Pakistan's ex-PM Imran Khan arrested, sparking violence
ISLAMABAD (AP) — Pakistan’s former Prime Minister Imran Khan was arrested and dragged from court Tuesday as he appeared to face charges in multiple graft cases, a dramatic escalation of political tensions that sparked violent demonstrations by his angry supporters across the country.
The arrest of Khan, who was ousted in a no-confidence vote in April 2022 but remains the leading opposition figure, represented the latest confrontation to roil Pakistan, which has seen former prime ministers arrested over the years and interventions by its powerful military.
At least one person was reported killed in clashes between protesters and the military in Quetta, the capital of Baluchistan province, with another five people wounded there, while about 15 injuries were reported amid similar violence in Karachi, Peshawar, Rawalpindi and Lahore. Police fired tear gas to disperse demonstrations.
Amid the violence, officials at Pakistan’s telecommunication authority said regulators blocked social media, including Twitter, and internet service was suspended in the capital of Islamabad and other cities. Classes at some private schools were canceled for Wednesday.
Khan was removed from the Islamabad High Court by security agents from the National Accountability Bureau, said Fawad Chaudhry, a senior official with his Pakistan Tehreek-e-Insaf party, and then shoved into an armored car and whisked away.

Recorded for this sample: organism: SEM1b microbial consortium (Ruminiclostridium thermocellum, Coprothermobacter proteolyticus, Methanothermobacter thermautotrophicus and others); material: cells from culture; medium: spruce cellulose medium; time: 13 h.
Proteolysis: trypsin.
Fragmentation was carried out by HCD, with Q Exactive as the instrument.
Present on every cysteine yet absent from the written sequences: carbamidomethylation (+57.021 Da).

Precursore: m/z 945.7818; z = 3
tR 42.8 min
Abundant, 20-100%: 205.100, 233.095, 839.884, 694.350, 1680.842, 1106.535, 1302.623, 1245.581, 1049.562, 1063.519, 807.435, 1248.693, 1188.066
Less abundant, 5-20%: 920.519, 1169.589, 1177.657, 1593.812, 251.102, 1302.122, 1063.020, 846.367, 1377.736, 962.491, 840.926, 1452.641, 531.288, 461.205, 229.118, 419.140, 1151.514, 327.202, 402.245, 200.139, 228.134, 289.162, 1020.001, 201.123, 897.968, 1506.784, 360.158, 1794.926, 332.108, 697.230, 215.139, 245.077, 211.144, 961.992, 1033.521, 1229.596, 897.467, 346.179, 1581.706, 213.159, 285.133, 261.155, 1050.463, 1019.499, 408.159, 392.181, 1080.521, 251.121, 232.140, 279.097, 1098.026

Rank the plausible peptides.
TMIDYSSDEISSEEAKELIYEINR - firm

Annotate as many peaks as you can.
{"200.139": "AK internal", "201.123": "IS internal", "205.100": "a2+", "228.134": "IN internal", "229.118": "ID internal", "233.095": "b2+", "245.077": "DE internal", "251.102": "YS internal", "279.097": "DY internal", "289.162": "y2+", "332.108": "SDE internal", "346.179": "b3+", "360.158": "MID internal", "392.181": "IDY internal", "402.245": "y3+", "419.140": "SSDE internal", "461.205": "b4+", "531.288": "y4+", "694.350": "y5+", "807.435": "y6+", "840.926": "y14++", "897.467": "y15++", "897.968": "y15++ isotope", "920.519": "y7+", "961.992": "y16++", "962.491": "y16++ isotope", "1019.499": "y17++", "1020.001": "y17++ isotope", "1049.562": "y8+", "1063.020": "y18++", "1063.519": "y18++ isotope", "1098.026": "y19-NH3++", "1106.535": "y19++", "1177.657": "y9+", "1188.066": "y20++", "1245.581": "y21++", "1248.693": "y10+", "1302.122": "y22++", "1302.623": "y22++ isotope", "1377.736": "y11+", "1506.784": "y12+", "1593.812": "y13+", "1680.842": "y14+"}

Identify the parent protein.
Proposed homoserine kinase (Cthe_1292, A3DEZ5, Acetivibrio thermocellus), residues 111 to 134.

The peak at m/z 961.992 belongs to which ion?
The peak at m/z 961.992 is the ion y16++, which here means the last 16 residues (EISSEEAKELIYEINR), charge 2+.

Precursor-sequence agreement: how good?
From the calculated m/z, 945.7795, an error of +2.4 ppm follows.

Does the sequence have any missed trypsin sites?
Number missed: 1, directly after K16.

Chaudhry denounced the arrest of the 71-year-old former cricket star as “an abduction.” Pakistan’s independent GEO TV broadcast video of Khan being hauled away.
A scuffle broke out between Khan’s supporters and police outside the court. Some of Khan’s lawyers and supporters were injured in the melee, as were several police, Chaudhry said.
Khan was taken to the garrison city of Rawalpindi, near Islamabad, for questioning at the offices of the National Accountability Bureau, according to police and government officials. He also was to undergo a routine medical checkup, police said.
Khan had arrived at the Islamabad High Court from nearby Lahore, where he lives, to face charges in the graft cases.
He has denounced the cases against him, which include terrorism charges, as a politically motivated plot by his successor, Prime Minister Shahbaz Sharif, saying his ouster was illegal and a Western conspiracy. Khan has campaigned against Sharif and demanded early elections.
Tuesday's arrest was based on a new warrant from the National Accountability Bureau obtained last week in a separate graft case for which Khan had not been granted bail. His lawyers challenged the legality of the arrest, but the court upheld it, although it added that Khan should not have been forcibly removed from the courtroom. Khan is scheduled to appear at an anti-graft tribunal on Wednesday, officials said.